The Blue Ribbon Foundation, the non-profit behind the documentary Forgotten Plague, has an educational and research agenda. In addition to getting the film in front of as many people in the medical and health profession as possible, one of the primary programs they have created is a student fellowship for medical students to assist in top ME research labs. The fellowship takes place between the student’s first and second years of medical school, and is partnered with the Wisconsin ME Association and the Institute for Neuro-Immune Medicine at Nova Southeastern University.
Here is a Q & A from Kelly Gaunt, who partnered with Kristina Gemayel in a DNA study of ME patients. They used social media as a recruitment tool to gather genetic information for the future use of genetic studies. Kelly’s research continues today as she currently seeks bigger platforms to gather data. Read about Kelly’s experience with the fellowship, after Dr. Nancy Klimas suggested she apply:
What was your familiarity with ME prior to the fellowship? Had you learned about it in classes or met anybody with it?
Prior to the fellowship and starting medical school I worked at the Institute for Neuro Immune Medicine as a Research Coordinator. I was involved with Phase Two of the current CDC study. Everything I have learned about ME has been through the experts at the Institute and, equally important, through the interactions I’ve had with the patients. I believe I gained a wealth of information by being able to see this unique illness from the clinical perspective of the physician, as well as the personal experiences of the patient.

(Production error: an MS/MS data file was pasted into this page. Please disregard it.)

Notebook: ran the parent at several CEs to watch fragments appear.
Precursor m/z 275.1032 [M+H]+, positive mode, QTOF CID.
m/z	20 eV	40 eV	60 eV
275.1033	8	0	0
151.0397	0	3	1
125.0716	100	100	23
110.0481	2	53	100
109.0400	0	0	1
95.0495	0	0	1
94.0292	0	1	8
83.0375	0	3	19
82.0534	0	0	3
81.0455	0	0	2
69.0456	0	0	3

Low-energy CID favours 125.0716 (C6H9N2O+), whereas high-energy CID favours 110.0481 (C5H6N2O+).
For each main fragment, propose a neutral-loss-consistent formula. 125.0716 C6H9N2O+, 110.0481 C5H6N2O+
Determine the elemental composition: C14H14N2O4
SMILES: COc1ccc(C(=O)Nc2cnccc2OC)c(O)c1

How did you hear about the fellowship, and what prompted you to apply?
Dr. Nancy Klimas was the person to inform me about the fellowship. Even though I was no longer working as an employee at the Institute while in medical school, I maintained a relationship and expressed interest in contributing in any way possible. I applied because of a genuine interest in learning more about ME, as well as being able to learn from the best! What better way as a medical student to sharpen their research skills, than to learn from mentor that truly fosters every teaching moment and knows what she is doing?
What was your background prior to medical school?
Prior to medical school I worked at the Institute as a research coordinator for the phase two portion of the CDC study. However, prior to that I was a professional dancer in New York City. Growing up I had two life dreams, to be a professional dancer and a doctor. Being that dance is a much more time-sensitive career, I chose to go down that path first and tackle medicine second. It’s been an amazing ride and I couldn’t be any more appreciative of all that I’ve been able to accomplish thus far.
What is your project about?
Currently, Kristina and I are working on creating a genetic database linked with multiple symptom questionnaires of the ME patient population. We intend to subgroup the patient population by symptom commonalities and investigate any correlating gene mutations. We hope to discover biomarkers to help assist in diagnosis ME.
How will it benefit patients? How can patients participate?